I’m not sure what it is about fermented foods that has me so enthralled. The probiotic aspect is great – and the flavors are like nothing else – but I think more than any of that, it’s just so dang cool to see these things work! I get like silly excited every single time! What can I say – I’m a food geek.
My latest ferment, known in certain circles as dilly carrots, was so simple to put together and by day 2 it was bubbling away doing all kinds of healthy sciency stuff in the jar.
I am not going to bore you with the same facts that are on about 350 thousand other websites (according to Google:)). But yes, they are extra good for you, aid digestion, and are rich in probiotic goodness. As you know if you’ve read my blog at all – I am really into that whole probiotic thing.:)
(Also, it makes bubbles.;)
Day 3 Dilly Carrot Ferment.
If you’re new to the world of fermenting, this dilly carrots recipe is an easy one to get started with. All you need is carrots, water and (non-iodized) salt.
Dill is a perfect compliment, but you can experiment quite a bit by adding cloves of garlic, onion, and other herbs and seeds.
The magic of lacto-fermentation does all the work. Lacto refers to Lactobacillus, a lactic acid bacteria (probiotic) and has nothing to do with dairy. Although some people use whey to speed up the fermentation process, it can sometimes lead to a rather icky slimy texture which I’d prefer to avoid.
These digital scales are perfect around the kitchen. I love the flat design – it makes it super simple to store.
Just measure out the salt and dissolve it in water. Dechlorinate your water first so it won’t interfere with fermentation. To dechlorinate water, just leave a jug of water on the kitchen counter overnight (12 – 24 hours).
The salt ratio is important for a safe ferment. If you change the recipe, keep the brine ratio at 4 cups water:19 grams of non-iodized salt.
I also stirred in some dry mustard powder (I thought we had mustard seeds when I started and wasn’t about to change my mind about adding it!).
If you use dry ingredients, they have a tendency to float upward, that includes dry mustard powder. So there will be a harmless scum from the powder rising with the gases. Don’t panic.:) Just remove it when you burp the jar (I only had to do it once, on day 2.)
Wash carrots well but don’t peel them. Slice ’em up however you like. You could even shred them if you’re so inclined.
I made my dilly carrots using tall thin slices for grabbing and eating straight out of the jar.
The smaller the carrot slices, the faster they will inherit all the yummy pickle-y flavor of the ferment. Make sure to leave room at the top of the jar to fully immerse the carrots in brine.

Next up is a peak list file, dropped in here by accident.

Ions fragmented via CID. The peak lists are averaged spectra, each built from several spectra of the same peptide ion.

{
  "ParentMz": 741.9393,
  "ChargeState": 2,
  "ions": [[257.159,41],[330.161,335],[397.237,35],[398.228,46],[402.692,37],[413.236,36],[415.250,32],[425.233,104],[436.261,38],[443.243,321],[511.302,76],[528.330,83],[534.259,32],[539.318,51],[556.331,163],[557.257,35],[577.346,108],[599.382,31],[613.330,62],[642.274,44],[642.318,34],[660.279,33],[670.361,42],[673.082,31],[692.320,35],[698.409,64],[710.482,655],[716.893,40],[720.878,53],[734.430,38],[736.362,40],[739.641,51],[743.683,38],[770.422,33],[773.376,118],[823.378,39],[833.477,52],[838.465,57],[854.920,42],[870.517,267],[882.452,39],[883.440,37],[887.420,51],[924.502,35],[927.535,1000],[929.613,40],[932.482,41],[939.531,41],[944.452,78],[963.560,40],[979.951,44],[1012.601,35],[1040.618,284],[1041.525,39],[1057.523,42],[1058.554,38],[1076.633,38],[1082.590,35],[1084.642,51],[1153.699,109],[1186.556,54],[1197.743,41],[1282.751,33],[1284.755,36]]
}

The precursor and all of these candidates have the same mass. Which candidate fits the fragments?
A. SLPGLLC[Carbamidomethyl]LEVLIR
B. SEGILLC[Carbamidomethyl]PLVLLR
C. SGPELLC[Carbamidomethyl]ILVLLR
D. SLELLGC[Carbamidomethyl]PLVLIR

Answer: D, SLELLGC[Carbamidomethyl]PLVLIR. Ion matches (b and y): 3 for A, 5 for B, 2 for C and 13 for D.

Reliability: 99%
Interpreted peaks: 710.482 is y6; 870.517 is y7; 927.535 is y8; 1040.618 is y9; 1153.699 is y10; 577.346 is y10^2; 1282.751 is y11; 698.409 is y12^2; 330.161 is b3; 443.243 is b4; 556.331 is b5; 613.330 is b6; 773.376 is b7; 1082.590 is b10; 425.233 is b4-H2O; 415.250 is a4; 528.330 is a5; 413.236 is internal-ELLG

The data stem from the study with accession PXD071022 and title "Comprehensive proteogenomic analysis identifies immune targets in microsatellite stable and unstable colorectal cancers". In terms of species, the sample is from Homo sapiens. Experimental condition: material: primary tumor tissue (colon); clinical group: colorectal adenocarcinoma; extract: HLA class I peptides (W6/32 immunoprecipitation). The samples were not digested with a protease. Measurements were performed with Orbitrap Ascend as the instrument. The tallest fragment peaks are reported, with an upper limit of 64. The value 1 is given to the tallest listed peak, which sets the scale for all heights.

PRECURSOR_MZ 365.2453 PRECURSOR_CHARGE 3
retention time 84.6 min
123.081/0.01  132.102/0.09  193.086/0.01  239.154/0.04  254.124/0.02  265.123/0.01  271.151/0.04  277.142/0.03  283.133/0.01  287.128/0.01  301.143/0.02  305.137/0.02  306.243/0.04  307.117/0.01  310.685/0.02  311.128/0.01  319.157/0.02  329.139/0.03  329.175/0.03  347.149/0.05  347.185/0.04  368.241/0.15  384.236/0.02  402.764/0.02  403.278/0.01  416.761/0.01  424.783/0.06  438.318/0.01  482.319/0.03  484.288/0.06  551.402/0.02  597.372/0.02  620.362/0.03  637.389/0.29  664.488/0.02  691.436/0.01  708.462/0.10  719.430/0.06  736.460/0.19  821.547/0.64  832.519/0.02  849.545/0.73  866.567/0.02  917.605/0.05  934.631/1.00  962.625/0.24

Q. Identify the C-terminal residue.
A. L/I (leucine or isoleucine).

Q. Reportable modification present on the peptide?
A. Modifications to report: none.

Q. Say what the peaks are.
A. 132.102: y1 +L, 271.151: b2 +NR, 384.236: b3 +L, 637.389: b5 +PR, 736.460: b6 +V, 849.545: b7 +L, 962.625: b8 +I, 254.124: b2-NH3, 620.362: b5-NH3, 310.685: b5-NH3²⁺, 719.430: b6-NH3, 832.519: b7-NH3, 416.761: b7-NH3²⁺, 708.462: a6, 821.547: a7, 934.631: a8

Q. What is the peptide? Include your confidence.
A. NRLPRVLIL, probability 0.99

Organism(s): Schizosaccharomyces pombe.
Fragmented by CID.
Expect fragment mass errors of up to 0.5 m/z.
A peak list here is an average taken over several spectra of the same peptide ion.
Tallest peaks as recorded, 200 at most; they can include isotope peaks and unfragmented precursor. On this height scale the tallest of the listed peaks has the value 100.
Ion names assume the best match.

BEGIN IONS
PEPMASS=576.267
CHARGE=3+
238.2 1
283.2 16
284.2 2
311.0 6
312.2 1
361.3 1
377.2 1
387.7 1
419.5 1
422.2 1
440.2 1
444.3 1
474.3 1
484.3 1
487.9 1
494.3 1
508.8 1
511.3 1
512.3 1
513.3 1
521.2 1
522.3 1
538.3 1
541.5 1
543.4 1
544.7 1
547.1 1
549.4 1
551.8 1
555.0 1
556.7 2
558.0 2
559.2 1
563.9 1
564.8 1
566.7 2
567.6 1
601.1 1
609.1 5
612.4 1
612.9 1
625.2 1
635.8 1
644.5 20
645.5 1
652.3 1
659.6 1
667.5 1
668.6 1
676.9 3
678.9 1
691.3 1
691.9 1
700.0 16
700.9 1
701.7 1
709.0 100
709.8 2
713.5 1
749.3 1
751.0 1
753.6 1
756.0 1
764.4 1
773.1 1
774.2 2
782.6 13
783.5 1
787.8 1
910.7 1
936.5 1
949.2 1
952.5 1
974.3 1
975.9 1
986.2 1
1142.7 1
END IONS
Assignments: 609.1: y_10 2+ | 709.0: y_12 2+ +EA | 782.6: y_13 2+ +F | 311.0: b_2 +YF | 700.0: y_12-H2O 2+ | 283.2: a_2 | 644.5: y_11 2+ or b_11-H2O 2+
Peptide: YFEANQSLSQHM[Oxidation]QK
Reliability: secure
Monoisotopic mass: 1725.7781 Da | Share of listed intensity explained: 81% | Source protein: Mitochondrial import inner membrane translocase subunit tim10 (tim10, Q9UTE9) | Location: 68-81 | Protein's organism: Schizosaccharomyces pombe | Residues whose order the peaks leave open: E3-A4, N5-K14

Throw some other flavorings like caraway seeds and peppercorns in a sterilized jar and pack everything in. If you don’t have an ideal way to weight the carrots down to stay under the brine (like a fermentation weight), just pack the jar extra full to keep the carrots submerged.
Cover the jar with a lid and leave it at room temperature a few days. Open the jar daily to release excess off-gases (or your jar could explode from excess pressure). Once the bubbling stops (between 5 – 10 days depending on room temperature) it can be stored in the fridge for at least 6 months (but it probably won’t last that long:)).
You can start taste testing around day 4, some people wait as long as 6 weeks. It’s totally up to your taste preference. The carrots will stay crispy, and develop into a tangy probiotic treat that even Kevin will eat.:)
Wash and sterilize a 1 quart jar.
Mix 4 cups dechlorinated water with 19 grams coarse sea salt (or other non-iodized salt).
I used 4 tsps. dry mustard powder, but if you have mustard seeds, add 1 tsp. of them to your fermenting jar instead!
Wash and cut about 6 carrots, enough to pack jar well.
To bottom of jar, add:
1/2 tsp. crushed red pepper flakes
1 tsp. peppercorns
1/2 tsp. caraway seed
1/4 tsp. fennel seed
2 sprigs of fresh dill
Pack carrots over dill and seed mixture.
Add brine to cover carrots completely. Cover with a lid and leave at room temperature.
Open jar daily to release gases. When your Dilly Carrots stop bubbling (between 5 – 10 days depending on temperature), store in fridge until ready to eat. Carrots will last in fridge 6 months.
Marvel over the simple and yet wondrous fermentability of so many good things!